Iblacked out, while sitting down. I heard what the dermatologist was saying, but could not see him. He had just told me that he suspected the black pencil-eraser-sized mole on my thigh could very well be a melanoma. Having just taken medical science in high school, I immediately knew that any diagnosis ending in “oma” was not a good thing.
Just half an hour earlier, my mother and I were sitting in the waiting area. She told me it was probably nothing and that she doubted we needed to come at all. I did not think it could be skin cancer either. I was only a teenager, after all. We were both wrong.
The truth is, I’d had an uneasy gut feeling ever since I’d spotted the mole. It was bigger than most of my freckles (I do not have many, either), and pitch black. It did not look like my friendly looking, chocolate-brownish freckles. Not only that, but I’d done so much sunbathing that my skin was many shades darker than it should have been as well (July through December, at least).
The only time I could remember burning was when we took a family trip to Hawaii. The sun is so much stronger there. At home on Long Island, I’d soak up a nice, dark tan without much effort. How could I possibly think of the sun as my enemy, when it had been like a close friend all of those years?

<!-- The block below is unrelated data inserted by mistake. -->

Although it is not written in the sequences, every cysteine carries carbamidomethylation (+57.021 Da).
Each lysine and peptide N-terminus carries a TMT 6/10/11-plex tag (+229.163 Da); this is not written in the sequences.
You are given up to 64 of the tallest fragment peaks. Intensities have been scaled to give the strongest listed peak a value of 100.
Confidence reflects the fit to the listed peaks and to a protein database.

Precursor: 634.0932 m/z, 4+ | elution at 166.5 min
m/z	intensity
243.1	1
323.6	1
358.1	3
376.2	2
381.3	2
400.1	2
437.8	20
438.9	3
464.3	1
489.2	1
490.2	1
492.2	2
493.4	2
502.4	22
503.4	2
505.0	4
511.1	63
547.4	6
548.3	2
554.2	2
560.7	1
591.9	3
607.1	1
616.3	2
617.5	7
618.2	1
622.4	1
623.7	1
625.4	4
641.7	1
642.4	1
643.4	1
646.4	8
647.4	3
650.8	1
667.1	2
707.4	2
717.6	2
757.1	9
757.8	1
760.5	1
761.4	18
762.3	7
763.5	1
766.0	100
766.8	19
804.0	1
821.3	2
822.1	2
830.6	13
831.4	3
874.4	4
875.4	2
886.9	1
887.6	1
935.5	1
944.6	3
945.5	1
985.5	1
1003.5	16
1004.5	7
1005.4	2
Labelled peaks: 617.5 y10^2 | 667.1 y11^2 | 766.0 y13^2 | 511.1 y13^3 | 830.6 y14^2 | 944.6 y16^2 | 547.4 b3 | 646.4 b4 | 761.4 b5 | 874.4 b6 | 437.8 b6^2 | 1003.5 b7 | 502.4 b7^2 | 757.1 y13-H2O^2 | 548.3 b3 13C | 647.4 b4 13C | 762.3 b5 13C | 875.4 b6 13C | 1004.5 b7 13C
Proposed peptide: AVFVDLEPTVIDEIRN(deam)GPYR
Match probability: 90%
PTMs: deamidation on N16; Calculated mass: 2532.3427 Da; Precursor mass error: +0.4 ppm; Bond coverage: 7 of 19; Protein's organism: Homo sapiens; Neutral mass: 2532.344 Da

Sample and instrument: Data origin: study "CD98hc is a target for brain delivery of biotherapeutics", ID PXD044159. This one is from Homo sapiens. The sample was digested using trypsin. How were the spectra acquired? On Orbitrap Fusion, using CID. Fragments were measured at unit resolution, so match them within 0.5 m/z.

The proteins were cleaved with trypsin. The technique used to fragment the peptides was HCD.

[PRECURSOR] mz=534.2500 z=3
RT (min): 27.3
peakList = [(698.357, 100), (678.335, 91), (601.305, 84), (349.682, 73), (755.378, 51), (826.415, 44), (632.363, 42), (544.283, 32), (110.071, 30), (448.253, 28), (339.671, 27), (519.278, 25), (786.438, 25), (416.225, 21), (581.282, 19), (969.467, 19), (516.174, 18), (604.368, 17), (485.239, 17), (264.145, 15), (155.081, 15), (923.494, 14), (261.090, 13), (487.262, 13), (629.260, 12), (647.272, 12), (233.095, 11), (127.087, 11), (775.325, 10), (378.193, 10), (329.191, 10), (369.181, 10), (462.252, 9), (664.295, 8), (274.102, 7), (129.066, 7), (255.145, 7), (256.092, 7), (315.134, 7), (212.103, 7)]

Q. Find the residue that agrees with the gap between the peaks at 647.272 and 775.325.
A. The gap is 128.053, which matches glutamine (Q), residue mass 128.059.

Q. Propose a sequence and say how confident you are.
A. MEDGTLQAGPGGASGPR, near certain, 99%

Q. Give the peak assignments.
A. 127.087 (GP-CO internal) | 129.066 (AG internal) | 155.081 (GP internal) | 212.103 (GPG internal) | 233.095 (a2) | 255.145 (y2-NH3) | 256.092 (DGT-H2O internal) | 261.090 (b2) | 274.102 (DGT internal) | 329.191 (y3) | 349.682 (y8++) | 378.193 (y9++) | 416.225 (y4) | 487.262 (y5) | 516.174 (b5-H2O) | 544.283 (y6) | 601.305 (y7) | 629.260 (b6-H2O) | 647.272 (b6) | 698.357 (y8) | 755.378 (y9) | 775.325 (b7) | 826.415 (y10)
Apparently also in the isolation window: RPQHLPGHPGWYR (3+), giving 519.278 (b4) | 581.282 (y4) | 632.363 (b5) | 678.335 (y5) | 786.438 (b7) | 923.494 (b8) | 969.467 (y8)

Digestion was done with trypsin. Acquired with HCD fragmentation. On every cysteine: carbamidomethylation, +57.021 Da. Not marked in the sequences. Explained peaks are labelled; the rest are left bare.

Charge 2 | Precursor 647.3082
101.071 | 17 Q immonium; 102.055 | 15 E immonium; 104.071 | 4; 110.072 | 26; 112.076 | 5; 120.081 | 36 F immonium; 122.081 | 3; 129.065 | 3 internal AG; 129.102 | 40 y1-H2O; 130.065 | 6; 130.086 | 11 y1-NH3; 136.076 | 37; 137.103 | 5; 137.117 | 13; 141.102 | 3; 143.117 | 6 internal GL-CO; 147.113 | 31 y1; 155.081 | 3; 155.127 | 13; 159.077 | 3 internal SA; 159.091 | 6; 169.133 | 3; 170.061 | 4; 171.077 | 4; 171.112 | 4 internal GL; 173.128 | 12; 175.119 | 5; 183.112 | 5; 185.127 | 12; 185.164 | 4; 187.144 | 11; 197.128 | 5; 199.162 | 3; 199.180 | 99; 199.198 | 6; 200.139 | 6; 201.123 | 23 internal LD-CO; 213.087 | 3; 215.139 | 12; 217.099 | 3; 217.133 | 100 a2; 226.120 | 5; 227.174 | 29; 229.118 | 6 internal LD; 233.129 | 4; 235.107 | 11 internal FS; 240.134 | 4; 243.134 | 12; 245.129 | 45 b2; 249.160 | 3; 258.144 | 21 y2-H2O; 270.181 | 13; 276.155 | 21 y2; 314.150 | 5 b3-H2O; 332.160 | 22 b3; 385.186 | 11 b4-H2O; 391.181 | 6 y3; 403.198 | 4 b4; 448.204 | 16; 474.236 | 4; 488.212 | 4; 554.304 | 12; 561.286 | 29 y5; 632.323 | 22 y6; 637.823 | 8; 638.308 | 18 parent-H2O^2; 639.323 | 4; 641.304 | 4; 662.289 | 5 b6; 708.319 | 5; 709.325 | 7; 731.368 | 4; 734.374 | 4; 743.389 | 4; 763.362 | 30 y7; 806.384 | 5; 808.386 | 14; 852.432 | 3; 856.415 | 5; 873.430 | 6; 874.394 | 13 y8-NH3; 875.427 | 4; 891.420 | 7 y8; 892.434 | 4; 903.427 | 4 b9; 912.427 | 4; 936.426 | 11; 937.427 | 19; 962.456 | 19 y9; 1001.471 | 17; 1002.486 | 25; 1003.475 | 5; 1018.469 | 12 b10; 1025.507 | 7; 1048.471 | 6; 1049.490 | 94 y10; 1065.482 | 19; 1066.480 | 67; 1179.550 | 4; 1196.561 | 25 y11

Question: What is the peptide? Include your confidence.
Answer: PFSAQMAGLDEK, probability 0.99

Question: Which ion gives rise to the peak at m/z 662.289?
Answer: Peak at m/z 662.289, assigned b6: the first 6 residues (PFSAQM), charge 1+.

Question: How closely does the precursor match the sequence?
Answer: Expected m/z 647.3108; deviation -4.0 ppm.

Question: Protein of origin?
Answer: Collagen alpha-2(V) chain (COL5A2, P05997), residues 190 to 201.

Thoughts went through my head, but the hustle and bustle of college life enabled me to brush them aside. So, despite my concern, I waited 6 months to visit the dermatologist. What college student wanted to worry about doctors?
I guess I was in denial. I’d already been through a lot that year. Within weeks of starting college, my half-sister died. She was 10 years older than me and had been sick on and off the whole second half of her life. I always thought she’d be there, as she was like a second mom to me, in a way. We’d spent a lot of time together over the years.